How Borrowing a Loan Impacts Your Credit Score
How a Loan Affects Your Credit
A loan is money that’s been given from one person (the lender) to another (the borrower) with a promise to repay. When you borrow a loan, you typically sign a contract agreeing to make a certain number of payments for a certain amount by a particular date each month.
In a broad sense, credit is the trust or belief that you’ll repay the money you borrow. You’re said to have good credit when lenders believe you’ll repay your debts and other financial obligations on time.
However, bad credit indicates you’re not likely to pay your bills on time.
Your payments on a loan and even borrowing the loan itself has an impact on your credit, more specifically, your credit score which is the numeric snapshot of your credit history at a given point in time.
Loan Applications Impact Your Credit
Just applying for a loan can lower your credit score, even if it's only by a few points. That’s because 10% of your credit score comes from the number of credit-based applications you make. Each time you apply for credit, an inquiry is placed on your credit report showing that a business has reviewed your credit report. Several inquiries, especially in a short period of time, may indicate that you’re desperate for a loan or that you’re taking on more loan debt than you can handle.
If you’re shopping for a mortgage loan or auto loan, you have a grace period during which multiple loan inquiries don’t affect your credit score.
Even after you’re done rate shopping, the loan inquiries are treated as a single application rather than several. That window of time is between 14 and 45 days depending on which credit score the lender checking your score is using. Aim to keep your loan shopping within a small frame of time to lessen the impact to your credit score.
Timely Loan Payments Raise Credit Scores
Once you're approved for a loan, it's important that you make your monthly payments on time. Your loan payments will have a significant impact on your credit. Since payment history is 35% of your credit score, making on-time payments is essential to building a good credit score. Even a single missed payment can hurt your credit score.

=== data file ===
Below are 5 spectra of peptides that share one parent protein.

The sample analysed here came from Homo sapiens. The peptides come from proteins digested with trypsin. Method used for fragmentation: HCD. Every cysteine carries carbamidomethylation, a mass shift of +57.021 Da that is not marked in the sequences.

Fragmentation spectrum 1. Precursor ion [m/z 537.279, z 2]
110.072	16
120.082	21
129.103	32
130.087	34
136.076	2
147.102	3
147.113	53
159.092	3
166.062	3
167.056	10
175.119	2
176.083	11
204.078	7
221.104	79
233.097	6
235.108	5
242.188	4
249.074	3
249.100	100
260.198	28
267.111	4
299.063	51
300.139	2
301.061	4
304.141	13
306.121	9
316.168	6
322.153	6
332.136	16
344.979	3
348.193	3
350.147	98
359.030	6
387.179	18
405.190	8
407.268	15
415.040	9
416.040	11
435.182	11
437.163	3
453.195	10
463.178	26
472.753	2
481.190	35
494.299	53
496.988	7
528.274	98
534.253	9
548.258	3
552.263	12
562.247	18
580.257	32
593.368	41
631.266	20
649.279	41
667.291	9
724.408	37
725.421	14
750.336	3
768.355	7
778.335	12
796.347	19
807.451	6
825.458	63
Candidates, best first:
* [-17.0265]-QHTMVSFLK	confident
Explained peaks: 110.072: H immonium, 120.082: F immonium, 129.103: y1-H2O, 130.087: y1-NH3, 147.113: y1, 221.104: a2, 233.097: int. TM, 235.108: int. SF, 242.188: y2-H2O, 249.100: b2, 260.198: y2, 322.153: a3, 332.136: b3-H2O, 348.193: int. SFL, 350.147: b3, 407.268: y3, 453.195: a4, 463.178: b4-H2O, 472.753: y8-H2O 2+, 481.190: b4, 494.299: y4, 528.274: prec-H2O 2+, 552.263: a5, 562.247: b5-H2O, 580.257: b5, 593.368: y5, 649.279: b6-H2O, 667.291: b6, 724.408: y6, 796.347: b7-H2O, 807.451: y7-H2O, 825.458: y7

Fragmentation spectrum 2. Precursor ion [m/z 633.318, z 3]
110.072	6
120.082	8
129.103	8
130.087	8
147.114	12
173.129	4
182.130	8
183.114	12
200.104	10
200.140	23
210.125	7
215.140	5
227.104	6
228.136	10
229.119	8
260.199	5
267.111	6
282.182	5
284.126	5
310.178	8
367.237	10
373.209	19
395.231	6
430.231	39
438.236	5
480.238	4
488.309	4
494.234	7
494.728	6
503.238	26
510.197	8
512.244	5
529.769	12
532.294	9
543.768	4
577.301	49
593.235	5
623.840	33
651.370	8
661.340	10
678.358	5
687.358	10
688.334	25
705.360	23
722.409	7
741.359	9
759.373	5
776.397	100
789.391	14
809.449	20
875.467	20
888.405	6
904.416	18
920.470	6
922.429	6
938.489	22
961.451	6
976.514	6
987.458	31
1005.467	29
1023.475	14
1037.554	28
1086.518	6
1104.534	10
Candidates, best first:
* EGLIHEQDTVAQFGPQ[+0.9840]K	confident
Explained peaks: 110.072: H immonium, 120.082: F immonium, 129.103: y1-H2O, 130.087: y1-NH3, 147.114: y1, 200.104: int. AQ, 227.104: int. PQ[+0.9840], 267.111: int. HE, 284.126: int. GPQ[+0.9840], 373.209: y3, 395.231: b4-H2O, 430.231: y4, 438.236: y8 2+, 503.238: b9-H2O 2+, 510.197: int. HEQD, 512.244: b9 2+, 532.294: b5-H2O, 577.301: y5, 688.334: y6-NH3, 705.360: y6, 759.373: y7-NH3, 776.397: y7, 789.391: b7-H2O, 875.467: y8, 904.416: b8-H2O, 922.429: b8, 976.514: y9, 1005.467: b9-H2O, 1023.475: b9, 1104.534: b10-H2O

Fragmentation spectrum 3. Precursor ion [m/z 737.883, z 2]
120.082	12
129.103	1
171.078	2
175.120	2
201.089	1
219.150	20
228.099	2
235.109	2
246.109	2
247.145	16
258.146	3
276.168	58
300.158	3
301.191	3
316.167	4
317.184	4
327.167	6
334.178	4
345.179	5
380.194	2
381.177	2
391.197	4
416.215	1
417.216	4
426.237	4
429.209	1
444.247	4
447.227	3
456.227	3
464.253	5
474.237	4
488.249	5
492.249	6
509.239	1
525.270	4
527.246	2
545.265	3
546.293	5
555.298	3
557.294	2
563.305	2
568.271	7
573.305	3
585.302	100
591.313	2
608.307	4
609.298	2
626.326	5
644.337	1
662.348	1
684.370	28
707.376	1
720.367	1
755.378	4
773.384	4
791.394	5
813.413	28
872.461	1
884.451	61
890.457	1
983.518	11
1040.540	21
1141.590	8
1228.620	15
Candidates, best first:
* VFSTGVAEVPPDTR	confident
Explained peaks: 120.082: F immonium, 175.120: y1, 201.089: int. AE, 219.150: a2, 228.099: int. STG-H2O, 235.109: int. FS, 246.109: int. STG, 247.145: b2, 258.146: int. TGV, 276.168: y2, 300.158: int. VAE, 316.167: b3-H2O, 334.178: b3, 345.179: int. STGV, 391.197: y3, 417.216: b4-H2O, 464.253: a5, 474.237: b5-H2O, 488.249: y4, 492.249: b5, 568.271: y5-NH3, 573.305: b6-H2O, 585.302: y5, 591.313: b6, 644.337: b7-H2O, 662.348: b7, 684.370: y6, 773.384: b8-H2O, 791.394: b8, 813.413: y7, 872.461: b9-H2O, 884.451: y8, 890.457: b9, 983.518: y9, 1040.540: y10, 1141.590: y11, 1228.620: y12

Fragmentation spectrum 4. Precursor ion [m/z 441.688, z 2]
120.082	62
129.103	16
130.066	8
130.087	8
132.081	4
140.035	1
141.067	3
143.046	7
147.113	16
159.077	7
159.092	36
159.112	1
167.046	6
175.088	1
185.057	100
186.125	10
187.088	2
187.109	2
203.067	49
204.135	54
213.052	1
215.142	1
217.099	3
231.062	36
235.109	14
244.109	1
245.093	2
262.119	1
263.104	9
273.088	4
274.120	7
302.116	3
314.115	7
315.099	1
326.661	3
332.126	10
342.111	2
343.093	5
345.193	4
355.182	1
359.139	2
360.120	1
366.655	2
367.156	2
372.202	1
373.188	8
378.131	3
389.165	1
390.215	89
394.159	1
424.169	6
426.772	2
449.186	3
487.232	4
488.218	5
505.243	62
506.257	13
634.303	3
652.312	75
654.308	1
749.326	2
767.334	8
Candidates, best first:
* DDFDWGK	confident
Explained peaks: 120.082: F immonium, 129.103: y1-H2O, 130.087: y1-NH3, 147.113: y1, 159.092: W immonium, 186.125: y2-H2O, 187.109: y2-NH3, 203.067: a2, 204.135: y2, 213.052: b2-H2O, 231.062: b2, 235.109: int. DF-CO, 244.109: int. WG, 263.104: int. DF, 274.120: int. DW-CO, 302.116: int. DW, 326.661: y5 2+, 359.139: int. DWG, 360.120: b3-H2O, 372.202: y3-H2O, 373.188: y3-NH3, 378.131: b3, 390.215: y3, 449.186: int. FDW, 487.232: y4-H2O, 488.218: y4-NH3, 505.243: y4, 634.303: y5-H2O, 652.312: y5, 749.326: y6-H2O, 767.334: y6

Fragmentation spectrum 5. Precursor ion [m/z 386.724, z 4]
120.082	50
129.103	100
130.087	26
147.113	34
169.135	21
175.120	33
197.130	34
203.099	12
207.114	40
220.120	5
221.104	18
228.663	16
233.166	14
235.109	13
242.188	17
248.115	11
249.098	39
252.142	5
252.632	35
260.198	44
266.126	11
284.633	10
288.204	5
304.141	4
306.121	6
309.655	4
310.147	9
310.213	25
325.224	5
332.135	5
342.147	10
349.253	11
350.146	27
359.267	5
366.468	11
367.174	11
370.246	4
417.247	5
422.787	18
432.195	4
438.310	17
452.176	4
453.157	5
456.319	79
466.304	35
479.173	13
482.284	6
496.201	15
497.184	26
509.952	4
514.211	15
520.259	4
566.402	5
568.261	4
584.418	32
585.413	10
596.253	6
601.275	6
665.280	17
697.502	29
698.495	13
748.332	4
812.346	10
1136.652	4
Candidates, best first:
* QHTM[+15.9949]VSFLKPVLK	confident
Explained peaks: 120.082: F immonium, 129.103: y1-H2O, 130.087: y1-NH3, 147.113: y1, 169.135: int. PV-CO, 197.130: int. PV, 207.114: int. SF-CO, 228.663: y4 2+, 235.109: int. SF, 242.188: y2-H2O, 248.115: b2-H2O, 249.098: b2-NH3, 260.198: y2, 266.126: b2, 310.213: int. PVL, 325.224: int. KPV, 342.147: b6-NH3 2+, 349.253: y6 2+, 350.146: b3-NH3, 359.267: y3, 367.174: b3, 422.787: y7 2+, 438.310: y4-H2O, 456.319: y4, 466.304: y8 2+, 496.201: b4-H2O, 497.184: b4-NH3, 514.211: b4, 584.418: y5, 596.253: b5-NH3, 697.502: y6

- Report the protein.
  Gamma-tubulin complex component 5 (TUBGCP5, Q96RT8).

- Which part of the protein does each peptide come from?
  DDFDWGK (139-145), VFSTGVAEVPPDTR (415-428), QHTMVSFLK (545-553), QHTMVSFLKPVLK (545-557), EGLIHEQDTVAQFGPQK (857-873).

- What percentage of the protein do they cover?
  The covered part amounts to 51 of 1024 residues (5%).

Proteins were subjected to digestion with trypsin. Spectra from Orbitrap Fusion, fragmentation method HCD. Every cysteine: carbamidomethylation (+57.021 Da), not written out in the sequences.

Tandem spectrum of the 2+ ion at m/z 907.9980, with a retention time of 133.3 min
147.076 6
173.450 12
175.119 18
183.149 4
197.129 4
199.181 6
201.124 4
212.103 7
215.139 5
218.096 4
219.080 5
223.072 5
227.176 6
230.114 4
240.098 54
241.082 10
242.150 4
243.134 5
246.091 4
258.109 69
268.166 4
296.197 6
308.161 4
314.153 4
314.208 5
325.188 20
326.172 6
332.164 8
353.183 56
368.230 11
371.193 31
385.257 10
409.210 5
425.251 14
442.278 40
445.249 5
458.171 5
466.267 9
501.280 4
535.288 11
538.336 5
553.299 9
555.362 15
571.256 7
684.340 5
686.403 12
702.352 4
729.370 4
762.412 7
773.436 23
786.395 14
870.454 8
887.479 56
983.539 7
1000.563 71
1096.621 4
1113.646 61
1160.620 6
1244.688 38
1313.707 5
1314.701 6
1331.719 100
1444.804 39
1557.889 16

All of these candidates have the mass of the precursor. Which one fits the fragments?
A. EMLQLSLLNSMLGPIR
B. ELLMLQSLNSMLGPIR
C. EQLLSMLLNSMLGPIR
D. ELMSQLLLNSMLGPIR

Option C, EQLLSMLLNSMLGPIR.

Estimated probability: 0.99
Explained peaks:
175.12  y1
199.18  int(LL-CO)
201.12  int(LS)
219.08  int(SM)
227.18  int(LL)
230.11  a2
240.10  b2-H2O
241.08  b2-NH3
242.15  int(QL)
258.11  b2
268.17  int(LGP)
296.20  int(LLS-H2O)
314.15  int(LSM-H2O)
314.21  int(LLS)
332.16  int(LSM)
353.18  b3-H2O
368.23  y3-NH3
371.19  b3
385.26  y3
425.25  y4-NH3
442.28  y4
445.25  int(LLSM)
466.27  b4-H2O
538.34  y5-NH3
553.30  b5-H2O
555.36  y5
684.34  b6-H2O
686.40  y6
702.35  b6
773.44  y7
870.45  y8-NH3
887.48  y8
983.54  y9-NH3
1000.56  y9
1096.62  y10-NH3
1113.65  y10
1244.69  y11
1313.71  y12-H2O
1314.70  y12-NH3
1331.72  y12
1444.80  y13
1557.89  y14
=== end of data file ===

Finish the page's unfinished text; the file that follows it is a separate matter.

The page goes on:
Timely loan payments will help improve your credit score, making you a more attractive borrower. However, late loan payments will damage your credit score. Missing a loan payment can result in a series of late payments followed by a more serious blemish like repossession and foreclosure.
High Loan Balances May Harm Credit
The balance of your loan influences your credit. You’ll gain credit score points as you pay your balance down. The larger the gap between your original loan amount and your current loan balance, the better your credit score will be.
Your Loan and Your Debt-to-Income Ratio
Your loan as it compares to your income isn’t included in the credit score that’s sold by FICO and the credit bureaus. But, many lenders consider income a factor in your ability to repay a loan, so their proprietary credit scores may use your debt-to-income ratio as a credit consideration.
Your debt-to-income ratio compares all your loans and credit cards to your total income. A high debt-to-income ratio could raise your risk score with the lender and get you denied for loans.